Crime and Punishment

ForumSomeone explain it to me...

Melde dich bei LibraryThing an, um Nachrichten zu schreiben.

Crime and Punishment

Dieses Thema ruht momentan. Die letzte Nachricht liegt mehr als 90 Tage zurück. Du kannst es wieder aufgreifen, indem du eine neue Antwort schreibst.

Jan. 26, 2008, 1:37pm

This book was fun when I started because I read by candle light during a blackout. I could not finish because it lost it's novelty after the light came on. Is it just the culture difference because I'm a young American? Why do people like this book?

Bearbeitet: Jan. 26, 2008, 1:42pm

And so many people like it, too! I am a young American but everyone I know who's demographically similar to myself really enjoys Dostoyevsky, while Crime and Punishment was one of my top five most hated books ever. I got about a third of the way through, took a break for a few years, and then restarted and finished though I couldn't stand it. The psychological aspect totally didn't work for me, I found Raskolnikov ridiculous rather than believable, and the preachy Christianity made me want to throw the book across the room. "Without God, anything is permitted," blah blah, Dostoyevsky, let me introduce you to Euthyphro.

ETA: Wow, I can really rant about that one, huh?

Jan. 27, 2008, 12:42pm

I actually agree with that philosophy (we need morality to come from something other than ourselves). But it was a bit of a struggle to get through the book. I read half in one sitting, and then let it sit for about a month because I just didn't want to pick it up again. Finally I did, and read the second half in one sitting. It felt like a duty, but when I was reading it I forgot all about that and really did enjoy it.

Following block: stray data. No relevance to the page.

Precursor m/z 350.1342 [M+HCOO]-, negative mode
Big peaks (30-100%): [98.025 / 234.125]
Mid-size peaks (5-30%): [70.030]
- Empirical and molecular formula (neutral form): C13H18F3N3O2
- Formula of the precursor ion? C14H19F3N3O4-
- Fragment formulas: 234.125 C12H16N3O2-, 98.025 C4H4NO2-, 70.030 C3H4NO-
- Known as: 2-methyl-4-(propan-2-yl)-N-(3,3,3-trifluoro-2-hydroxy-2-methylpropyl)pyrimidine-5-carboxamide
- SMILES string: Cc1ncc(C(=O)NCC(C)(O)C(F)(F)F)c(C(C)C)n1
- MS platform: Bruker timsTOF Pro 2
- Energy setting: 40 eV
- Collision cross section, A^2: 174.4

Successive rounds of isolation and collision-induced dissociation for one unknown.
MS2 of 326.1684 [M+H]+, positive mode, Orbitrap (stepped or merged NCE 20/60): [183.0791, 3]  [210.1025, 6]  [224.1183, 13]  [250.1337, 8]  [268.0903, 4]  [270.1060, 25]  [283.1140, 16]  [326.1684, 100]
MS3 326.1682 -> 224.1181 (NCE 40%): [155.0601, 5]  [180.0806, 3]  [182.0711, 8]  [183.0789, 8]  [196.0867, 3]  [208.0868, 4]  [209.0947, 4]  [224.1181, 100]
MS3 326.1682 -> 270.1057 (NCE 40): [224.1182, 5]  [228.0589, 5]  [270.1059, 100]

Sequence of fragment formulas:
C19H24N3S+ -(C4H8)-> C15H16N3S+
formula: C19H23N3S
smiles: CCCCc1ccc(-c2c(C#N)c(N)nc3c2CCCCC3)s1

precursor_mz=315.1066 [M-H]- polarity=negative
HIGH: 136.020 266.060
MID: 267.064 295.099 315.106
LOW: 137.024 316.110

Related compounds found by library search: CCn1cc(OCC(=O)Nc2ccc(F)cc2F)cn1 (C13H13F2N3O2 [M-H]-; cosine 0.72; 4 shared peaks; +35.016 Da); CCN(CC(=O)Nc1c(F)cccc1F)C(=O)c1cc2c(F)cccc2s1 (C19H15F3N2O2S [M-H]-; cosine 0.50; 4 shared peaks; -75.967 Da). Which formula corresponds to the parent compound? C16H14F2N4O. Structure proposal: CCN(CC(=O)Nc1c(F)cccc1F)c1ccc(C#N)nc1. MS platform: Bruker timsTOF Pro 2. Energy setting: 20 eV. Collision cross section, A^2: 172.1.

It was a book I hated picking up, but enjoyed once I did. If that makes any sense... :-)

Jan. 27, 2008, 1:00pm

4: I felt like that, too, actually. Once I picked it up I could get immersed and keep reading for 50 or 100 pages at a sitting, but I always felt like it was a chore to go back to. That's how I ended up leaving it for several years in between!

5SanctiSpiritus Erste Nachricht
Jan. 27, 2008, 5:36pm

People who deplore Dostoevsky's Christian morals are the same ones who lament the Bible as well. A little fortitude and restraint, they hate.

Jan. 27, 2008, 6:50pm

On the contrary--if Dostoyevsky had shown a little restraint from being so didactic, I wouldn't have had any problem at all.

Jan. 28, 2008, 8:24am

Perhaps "didactic" wasn't frowned upon in his time as it is nowadays. He probably thought he was writing quite acceptably — and it is most likely he was, within the context of his era. Naturally there are some things that are not going to translate well for modern readers, because we belong to a different culture and have different values. You are welcome to dislike Dostoyevsky all you want and on whatever grounds, but he (like you and I) is a product of his times and it's a bit rough to fault him for something his culture encouraged.

I feel like I need a reread (as if I don't have enough on my to-read list as is!). I blazed through my two sittings with this book so fast, I must have missed the preachiness. Of course, I'm a Christian, so perhaps I have a higher immunity to that sort of thing :-)

Jan. 28, 2008, 8:34am

#5 - I'm fine with fortitude and restraint. It's relentless religious pontificating that I'm opposed to.

Feb. 3, 2008, 10:33pm

It's the unabashed unenlightened I'm opposed to.

Feb. 26, 2008, 11:43am

I think I'm going to have to reread as well. I actually read this in highschool for my AP class (about nine years ago, so it's foggy), and I loved it. I do remember getting a bit annoyed with different names for single characters and similar names for different characters, but I suppose that just goes with the long Russian novels in many cases (sorry to stereotype--that's just been my impression so far). I know I enjoyed looking into the dream sequences. I didn't like the main character, but I did find him fascinating. For me, it was engaging, but I'm afraid I'll have to go back to it to comment on anything else. It's interesting, though--I don't remember noticing it with him, but I've always noticed it with some of Dickens' longer works. hmm....